Art Dubai, now on its eight edition, is a sort of international artworld ‘silk road’ in the age of cultural globalisation. Galleries from the West – America, the UK and Europe – find themselves alongside galleries from the near and middle east, and then eastwards to India, Pakistan, and Southeast Asia. ArtReview likes going, since Dubai is sunny and hot compared to freezing wet London; the nice people at Art Dubai pay for the flight; and, as experiences of hyper-capitalist globalisation flux-culture go, its pretty hard to beat: the gulf states are in the midst of a furious period of reinvention, throwing all they’ve got into repositioning themselves as cultural and trade hubs, exploiting their geographical and economic position as mid-point between the west and east, in a bid to diversify away from the narrow and politically unstable business of exporting oil. It means a lot of building, the kickstarting of a whole cultural infrastructure, not to mention a whole lot of migrant labour.
Art fairs are always about selling art, but a fair such as Art Dubai also reflects the more unstable and evolving nature of an emerging art scene: the fair’s role in drawing attention to the Emirate’s small but growing circuit of commercial galleries and nonprofits can’t be underestimated, and the presence of the fair as focal point for the scene is significant. What’s interesting about the fair is the relative absence of art stars, as well as blue chip galleries (Art Dubai would no doubt be happy with a few more), though 2014 saw the arrival of big New York galleries Barbara Gladstone and Marian Goodman. Perhaps the biggest international galleries are art-faired out, but it makes for less stereotypical viewing – the biggest object in the fair was, thankfully, not some shiny art-collector bauble (although Elmgreen and Dragset’s golden child on a rocking horse, came close) but a ceiling-high venetian blind sculpture (Dress Vehicle - Yin Yang, 2012) by Berlin-based Korean, Hague Yang, at Chantal Crousel.
Art Dubai reflects Dubai’s suck-it-and-see, bottom-up approach whose emphasis seems to be on growing the city as a place for middle-class urbanites
It meant a genuinely broad presentation of artists from an unusually global catchment of small but active galleries, from what one might call the ‘new’ artworld of east and south. The politics of the gulf states, and the cultural realities of life there kept poking through the well-ordered surface: Thai artist Navin Rawanchaikul’s Postcards from Dubai painting diptych, at Singapore’s Yavuz Fine Art, made the obvious but effective gesture of portraying the other side of Dubai life – the low-paid, mostly immigrant workers from the Indian subcontinent who make everyday life function while the expats and Emiratis enjoy a whole other lifestyle and standard of living; elsewhere, Emirati moral sensibilities got the better of certain works, as Australian Juz Kitson’s wall of weird and variously vaginal ceramic sculptures The desired desires the desire of the other (2011 – 2012) was given a quick edit by those mysterious authorities who seem to pass through the fair discreetly drawing the line on what constitutes the morally and visually unacceptable. Among the acceptable works hung on the wall one could find half a dozen steel screws left accusatorially in the wall of the booth.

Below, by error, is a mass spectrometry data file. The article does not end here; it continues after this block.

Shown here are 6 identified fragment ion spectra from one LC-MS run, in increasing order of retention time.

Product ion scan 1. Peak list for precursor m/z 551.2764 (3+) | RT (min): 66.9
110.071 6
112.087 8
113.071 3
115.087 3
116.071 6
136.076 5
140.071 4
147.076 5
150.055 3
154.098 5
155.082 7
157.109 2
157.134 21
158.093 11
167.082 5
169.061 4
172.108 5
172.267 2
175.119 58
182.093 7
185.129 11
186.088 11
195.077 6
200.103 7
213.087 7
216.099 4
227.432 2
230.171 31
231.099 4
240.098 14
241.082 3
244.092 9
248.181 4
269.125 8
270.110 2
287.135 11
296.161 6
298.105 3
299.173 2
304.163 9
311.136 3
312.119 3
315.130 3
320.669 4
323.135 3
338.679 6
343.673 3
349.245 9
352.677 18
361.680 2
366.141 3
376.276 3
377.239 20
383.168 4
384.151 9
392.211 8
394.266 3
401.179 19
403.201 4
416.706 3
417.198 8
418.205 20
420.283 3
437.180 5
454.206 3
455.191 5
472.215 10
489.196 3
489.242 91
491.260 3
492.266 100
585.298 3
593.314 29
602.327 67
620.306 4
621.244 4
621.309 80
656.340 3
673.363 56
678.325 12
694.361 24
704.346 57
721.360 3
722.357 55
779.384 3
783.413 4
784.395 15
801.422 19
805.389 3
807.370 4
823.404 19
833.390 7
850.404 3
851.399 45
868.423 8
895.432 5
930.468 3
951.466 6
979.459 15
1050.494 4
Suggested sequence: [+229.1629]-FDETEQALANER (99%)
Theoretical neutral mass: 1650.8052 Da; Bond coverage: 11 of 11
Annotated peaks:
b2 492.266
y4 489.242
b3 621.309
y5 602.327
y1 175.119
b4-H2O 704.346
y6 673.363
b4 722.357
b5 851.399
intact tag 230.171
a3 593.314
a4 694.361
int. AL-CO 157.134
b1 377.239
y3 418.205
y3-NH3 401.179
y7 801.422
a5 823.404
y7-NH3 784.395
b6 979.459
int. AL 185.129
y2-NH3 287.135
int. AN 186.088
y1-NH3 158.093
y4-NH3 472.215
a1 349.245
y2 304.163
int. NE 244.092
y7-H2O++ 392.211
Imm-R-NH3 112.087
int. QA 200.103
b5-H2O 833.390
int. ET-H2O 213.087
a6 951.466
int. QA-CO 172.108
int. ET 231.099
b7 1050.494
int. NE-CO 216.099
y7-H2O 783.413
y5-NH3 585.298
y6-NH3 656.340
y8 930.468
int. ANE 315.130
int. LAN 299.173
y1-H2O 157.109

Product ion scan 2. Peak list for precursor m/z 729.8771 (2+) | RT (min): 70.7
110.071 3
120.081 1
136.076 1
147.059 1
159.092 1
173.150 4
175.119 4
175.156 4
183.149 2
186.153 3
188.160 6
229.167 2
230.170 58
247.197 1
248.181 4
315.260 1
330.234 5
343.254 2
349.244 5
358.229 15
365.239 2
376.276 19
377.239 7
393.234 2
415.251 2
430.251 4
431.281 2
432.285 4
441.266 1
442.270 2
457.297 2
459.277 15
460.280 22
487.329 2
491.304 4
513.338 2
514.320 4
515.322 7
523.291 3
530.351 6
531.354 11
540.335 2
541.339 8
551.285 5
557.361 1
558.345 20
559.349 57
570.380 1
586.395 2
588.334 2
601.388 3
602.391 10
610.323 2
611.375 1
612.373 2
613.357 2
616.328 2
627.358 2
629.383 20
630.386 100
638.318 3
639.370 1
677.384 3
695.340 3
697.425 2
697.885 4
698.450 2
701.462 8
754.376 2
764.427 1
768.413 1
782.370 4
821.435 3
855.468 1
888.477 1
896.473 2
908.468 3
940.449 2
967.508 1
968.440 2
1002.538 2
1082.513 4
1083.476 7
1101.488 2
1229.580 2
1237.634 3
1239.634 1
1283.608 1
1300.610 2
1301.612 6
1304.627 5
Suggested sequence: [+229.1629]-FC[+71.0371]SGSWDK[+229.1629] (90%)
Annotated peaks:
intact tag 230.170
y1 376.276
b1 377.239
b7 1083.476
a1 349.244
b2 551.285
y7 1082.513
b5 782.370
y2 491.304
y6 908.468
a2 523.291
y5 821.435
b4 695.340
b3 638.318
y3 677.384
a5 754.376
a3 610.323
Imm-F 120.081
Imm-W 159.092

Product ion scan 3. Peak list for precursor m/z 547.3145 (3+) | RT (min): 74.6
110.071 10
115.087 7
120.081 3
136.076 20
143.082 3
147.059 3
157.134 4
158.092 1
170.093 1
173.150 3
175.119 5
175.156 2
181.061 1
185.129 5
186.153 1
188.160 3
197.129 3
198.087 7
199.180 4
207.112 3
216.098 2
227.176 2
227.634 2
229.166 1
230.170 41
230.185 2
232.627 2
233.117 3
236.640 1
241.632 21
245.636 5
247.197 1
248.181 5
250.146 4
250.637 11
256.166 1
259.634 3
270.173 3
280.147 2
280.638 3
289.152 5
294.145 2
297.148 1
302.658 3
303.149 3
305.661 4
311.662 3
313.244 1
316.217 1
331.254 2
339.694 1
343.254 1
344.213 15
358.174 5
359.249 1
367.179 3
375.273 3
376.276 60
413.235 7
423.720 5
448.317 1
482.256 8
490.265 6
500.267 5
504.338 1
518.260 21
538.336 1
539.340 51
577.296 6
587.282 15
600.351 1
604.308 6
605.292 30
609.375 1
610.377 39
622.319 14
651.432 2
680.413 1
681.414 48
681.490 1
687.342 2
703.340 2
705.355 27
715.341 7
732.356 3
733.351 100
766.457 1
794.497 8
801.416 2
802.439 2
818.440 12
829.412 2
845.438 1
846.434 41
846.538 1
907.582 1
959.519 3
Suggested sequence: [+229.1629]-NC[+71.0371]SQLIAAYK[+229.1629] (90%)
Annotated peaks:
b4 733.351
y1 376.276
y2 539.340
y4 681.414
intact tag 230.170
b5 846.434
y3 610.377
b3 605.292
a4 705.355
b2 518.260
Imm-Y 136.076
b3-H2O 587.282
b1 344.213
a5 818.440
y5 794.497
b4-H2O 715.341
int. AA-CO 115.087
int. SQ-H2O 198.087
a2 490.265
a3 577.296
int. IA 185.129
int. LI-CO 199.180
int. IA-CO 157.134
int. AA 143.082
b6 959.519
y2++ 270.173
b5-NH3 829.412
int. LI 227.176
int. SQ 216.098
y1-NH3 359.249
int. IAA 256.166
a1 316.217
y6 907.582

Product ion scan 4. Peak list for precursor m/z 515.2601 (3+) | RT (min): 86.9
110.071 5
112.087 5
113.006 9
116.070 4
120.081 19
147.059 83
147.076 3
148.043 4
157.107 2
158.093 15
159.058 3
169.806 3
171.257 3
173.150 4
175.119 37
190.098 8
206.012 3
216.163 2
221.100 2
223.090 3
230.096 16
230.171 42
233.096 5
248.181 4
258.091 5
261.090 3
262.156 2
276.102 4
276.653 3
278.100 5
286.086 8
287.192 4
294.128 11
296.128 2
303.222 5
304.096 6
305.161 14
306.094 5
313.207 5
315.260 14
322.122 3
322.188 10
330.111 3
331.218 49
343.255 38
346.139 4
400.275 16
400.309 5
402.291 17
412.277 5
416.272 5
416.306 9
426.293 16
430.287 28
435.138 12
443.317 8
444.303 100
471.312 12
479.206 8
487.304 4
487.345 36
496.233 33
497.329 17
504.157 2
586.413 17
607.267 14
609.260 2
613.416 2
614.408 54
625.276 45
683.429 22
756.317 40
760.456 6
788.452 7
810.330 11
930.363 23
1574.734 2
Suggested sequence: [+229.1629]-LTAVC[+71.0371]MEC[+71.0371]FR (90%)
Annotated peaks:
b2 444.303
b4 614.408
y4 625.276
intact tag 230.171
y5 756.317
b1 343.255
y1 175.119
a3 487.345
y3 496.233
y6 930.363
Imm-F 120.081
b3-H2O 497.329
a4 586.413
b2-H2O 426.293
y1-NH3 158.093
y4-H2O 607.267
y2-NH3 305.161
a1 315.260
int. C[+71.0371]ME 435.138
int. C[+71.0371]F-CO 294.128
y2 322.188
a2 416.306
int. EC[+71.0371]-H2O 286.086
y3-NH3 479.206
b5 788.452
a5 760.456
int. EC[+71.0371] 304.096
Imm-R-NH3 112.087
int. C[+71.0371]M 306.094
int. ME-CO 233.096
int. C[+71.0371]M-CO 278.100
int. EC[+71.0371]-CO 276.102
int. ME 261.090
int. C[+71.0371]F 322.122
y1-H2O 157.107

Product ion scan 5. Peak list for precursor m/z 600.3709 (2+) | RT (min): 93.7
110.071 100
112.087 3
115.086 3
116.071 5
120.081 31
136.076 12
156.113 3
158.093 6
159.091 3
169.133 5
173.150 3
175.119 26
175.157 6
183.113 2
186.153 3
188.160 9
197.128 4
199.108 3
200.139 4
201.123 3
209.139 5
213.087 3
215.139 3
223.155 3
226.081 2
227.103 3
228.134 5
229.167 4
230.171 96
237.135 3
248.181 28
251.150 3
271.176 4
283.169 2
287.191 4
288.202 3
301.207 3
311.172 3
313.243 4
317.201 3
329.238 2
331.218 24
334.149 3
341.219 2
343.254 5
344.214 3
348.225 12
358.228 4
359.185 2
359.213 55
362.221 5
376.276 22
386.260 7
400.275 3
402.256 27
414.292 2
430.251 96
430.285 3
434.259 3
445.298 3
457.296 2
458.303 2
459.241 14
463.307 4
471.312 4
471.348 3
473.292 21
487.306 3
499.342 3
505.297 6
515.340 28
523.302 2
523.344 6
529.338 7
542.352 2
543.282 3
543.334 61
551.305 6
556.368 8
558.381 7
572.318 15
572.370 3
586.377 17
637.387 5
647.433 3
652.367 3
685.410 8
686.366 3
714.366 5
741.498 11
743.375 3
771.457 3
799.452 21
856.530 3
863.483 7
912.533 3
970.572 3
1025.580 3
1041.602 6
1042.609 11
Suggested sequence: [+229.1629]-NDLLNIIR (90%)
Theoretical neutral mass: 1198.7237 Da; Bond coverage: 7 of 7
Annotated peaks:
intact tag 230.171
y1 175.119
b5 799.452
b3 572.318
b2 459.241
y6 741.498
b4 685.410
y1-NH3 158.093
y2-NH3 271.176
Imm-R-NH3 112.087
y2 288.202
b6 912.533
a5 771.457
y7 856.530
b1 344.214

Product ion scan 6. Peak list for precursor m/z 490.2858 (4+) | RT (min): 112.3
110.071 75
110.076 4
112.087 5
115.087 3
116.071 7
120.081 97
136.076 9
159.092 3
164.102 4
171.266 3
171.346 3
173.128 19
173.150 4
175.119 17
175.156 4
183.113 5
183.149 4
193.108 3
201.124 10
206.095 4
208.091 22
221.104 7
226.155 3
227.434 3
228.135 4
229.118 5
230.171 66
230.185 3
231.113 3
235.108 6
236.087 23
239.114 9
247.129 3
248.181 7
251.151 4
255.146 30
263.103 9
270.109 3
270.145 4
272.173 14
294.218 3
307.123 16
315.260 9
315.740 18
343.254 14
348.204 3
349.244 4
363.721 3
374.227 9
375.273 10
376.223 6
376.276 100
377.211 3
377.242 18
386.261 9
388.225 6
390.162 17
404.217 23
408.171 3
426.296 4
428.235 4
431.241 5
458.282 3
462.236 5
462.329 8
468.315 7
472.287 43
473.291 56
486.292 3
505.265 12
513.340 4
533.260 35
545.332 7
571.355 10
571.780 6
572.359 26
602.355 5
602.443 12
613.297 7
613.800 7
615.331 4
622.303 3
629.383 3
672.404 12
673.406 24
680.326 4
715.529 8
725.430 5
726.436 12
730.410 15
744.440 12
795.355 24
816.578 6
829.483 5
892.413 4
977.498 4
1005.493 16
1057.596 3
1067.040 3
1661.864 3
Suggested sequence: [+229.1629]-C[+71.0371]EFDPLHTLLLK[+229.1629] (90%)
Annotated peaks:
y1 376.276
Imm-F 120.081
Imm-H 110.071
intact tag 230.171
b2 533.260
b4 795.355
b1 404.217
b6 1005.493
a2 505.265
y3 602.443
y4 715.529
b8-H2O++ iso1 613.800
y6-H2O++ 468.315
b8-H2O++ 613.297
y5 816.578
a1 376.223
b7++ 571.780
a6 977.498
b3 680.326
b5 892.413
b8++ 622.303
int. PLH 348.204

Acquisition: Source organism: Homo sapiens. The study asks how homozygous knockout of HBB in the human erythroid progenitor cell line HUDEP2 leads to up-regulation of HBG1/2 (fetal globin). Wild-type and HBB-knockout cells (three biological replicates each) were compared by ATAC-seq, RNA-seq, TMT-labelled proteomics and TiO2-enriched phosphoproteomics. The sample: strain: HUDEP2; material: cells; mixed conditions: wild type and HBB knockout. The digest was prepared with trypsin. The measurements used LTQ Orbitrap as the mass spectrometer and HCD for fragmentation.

What makes Art Dubai more engaging than your average art fair is the evident pressure to create situations that might shape the emerging art world around it, both critically and institutionally. So a major component of the fair is its hosting of the Global Art Forum, which this year presented a three-day public talks programme (having started with two days in Doha the weekend before), and which co-ordinates a networking vehicle for artists and curators, the ‘forum fellows’ meetings. This is a more substantial undertaking than the usual talks-programme window-dressing that has become routine at art fairs. The GAF’s programme this year, under the title ‘Meanwhile...History’ was an eclectic and often illuminating assembly of presentations and panel discussions on various aspects of the history of the Arab peninsula, from the nineteenth-century pearl farming trade to the history of modernist architecture in Kuwait. Only the parachuted-in panel discussion and ego-fest of Documenta ex- and future curators (Okwui Enwezor, Catherine David and Adam Szymzyck, chaired by a distracted Hans Ulrich Obrist) seemed disappointingly out of place.